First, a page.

California Labor and Employment Updates for 2018

CapitolThe California Legislature has passed the following labor and employment bills, which will become law effective January 2018.

PRIOR SALARY AND PRIOR CONVICTIONS

Salary History Information

AB 168 prohibits employers from asking job applicants for “salary history information,” which includes both compensation and benefits.  But where an applicant “voluntarily and without prompting” discloses salary history information, the employer may rely upon the information in setting the applicant’s starting salary.  As a result, questions about prior salary may not be asked in job applications or interviews by an employer or an agent of the employer.

Additionally, AB 168 requires employers to provide the pay scale for a position if the applicant requests it.  This bill makes California the first jurisdiction in the country to require that employers provide applicants with the pay scale for a position, upon “reasonable request.”

This bill applies to employers, both private and public, and will become effective January 1, 2018. Continue reading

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City of San Francisco Announces its 2016 Increased Employer Healthcare Spending Rates

San Francisco increases healthcare spending law Photo © Jennifer Grady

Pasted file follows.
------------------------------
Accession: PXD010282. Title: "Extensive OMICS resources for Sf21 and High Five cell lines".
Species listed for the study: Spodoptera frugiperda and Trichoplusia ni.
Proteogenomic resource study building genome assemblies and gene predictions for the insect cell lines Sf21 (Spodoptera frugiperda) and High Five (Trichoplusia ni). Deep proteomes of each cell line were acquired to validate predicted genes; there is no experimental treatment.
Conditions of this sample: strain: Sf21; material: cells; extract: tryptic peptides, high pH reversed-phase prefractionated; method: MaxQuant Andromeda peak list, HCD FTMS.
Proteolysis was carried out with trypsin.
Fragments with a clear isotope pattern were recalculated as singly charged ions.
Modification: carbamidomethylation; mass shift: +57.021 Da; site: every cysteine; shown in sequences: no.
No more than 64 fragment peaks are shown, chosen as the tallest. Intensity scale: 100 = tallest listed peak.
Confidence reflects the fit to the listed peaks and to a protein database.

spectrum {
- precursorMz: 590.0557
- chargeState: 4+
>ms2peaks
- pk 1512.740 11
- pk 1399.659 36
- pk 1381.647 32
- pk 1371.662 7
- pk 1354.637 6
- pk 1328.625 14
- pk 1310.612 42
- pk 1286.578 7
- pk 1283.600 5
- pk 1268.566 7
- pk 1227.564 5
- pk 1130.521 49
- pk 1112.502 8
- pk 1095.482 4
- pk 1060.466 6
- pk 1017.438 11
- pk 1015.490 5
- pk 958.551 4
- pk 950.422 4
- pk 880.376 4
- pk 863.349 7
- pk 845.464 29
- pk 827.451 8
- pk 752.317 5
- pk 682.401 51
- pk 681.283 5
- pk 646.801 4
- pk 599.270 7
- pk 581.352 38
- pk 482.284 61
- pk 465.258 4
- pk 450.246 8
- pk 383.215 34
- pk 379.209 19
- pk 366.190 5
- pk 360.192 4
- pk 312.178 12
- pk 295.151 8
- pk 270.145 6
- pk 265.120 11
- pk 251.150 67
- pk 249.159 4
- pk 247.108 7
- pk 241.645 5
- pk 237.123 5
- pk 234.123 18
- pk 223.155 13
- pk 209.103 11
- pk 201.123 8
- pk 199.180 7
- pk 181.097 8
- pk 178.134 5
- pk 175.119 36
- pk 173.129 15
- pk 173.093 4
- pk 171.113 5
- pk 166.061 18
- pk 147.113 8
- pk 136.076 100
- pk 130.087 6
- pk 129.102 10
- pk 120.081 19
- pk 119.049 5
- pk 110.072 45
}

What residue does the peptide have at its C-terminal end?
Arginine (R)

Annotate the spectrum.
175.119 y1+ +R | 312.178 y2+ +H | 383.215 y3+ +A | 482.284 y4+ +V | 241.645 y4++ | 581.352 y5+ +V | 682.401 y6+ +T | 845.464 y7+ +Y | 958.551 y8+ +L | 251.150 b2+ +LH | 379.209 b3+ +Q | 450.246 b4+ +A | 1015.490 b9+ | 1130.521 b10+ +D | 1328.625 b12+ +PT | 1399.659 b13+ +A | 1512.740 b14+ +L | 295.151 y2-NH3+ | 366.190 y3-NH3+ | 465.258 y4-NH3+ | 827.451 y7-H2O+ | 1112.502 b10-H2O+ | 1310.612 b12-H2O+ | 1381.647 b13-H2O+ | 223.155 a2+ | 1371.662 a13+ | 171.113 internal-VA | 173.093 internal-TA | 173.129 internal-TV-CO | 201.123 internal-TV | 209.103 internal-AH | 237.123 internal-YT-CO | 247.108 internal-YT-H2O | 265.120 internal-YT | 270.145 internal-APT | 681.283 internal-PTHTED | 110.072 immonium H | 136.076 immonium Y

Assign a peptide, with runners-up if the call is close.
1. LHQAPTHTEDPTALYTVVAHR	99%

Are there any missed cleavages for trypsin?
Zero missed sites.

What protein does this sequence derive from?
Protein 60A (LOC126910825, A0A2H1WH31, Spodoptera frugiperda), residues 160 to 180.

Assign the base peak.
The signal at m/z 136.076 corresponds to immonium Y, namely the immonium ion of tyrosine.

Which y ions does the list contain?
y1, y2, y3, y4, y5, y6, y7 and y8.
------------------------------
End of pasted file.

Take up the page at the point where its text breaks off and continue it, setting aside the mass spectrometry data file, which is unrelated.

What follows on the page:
San Francisco increases employer healthcare spending law rates. Photo © Jennifer Grady

The City of San Francisco has announced the 2016 rates for its employer health care spending law, under which employers must either contribute a specified amount toward their employees’ health care costs on a regular basis, or pay into a city health care fund for San Francisco residents.  Employers with workers in San Francisco will have to pay more next year to comply with the city’s health care spending law.

Beginning January 1, 2016, the health care expenditure rate for employers with 100 or more employees will be $2.53 per hour, and the rate for medium-sized businesses with 20-99 employees will be $1.68 per hour.
The health care expenditures must be made on behalf of employees employed for more than 90 days and who regularly work at least eight hours per week in San Francisco. Businesses with 19 or fewer employees and nonprofits with 49 or fewer employees are exempt.